The Mölnlycke O.R. blog
The patient role in infection control
Ample evidence exists to support the assertion that hospital-acquired infections (HAIs) are a threat to patient safety. Hospitals and hospital staffs introduce programs and initiatives that cover virtually every aspect of infection control to stem the incidence of HAIs. This includes considerable focus on hand hygiene, one of the most basic but important aspects of infection prevention. These efforts are supported by healthcare organizations and companies – most notably the World Health Organisation's (WHO) "Clean care is safer care" campaign (external link, opens in a new window), now in its tenth year.
And what does WHO's campaign come down to? Basic hygiene.
Healthcare workers, caregivers and supporting organizations understand the basics and implement hand hygiene tactics in their daily work. But what role does the patient play in ensuring adequate infection control? As a recent piece at InfectionControl.tips argues (external link, opens in a new window): "Patient hand hygiene practices have been largely overlooked in infection prevention within hospitals." Most current practice and attention is focused on hand hygiene among staff, including WHO guidelines on when to wash (The WHO's "moments" for hand hygiene (external link, opens in a new window)). But the patient is absent from the equation – and this can have major consequences.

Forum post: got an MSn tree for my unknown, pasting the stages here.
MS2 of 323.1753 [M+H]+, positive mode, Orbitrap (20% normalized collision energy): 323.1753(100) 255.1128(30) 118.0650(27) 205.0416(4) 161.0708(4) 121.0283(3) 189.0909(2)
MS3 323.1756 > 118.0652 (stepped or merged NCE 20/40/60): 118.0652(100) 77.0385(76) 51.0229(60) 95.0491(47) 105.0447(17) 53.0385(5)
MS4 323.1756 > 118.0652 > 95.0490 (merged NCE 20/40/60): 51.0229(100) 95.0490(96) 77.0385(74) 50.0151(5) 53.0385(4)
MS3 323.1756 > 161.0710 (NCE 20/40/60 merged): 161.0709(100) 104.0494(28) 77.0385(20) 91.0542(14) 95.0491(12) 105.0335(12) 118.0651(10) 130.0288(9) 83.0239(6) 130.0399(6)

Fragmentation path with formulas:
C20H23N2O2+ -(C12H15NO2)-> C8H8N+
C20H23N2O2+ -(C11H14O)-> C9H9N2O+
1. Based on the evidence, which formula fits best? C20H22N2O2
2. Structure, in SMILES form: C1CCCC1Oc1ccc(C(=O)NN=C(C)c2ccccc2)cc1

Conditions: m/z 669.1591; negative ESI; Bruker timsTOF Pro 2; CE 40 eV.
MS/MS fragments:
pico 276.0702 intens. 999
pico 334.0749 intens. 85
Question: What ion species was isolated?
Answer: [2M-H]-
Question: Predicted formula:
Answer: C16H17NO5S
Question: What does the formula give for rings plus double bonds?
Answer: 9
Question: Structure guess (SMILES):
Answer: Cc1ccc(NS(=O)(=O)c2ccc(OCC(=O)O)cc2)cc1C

It should be common sense that patients continue to practice good hand hygiene once they are admitted to a hospital, but several recent studies show that patient hand-washing practice becomes considerably less frequent in the hospital versus when a patient is at home. The difference in hand-washing compliance is often a staggering 20 percent, according to an interview-based study from the University of Wisconsin-Madison. (Pdf, 189kb)
The patient is as much a part of the hospital's infection control ecosystem as staff are and as such should be educated and made aware of hand hygiene and its importance. Hospitals can easily and actively promote patient hand hygiene by introducing hand-hygiene education and risk awareness and by making hand hygiene easy and accessible for patients. Part of making this endeavour successful is building awareness around "hand hygiene moments for patients".
Everyone in the ecosystem has a role to play in ensuring good, consistent hand hygiene and the prevention of infections in hospital settings. In the battle against hospital-acquired infections, it’s an all hands on deck situation.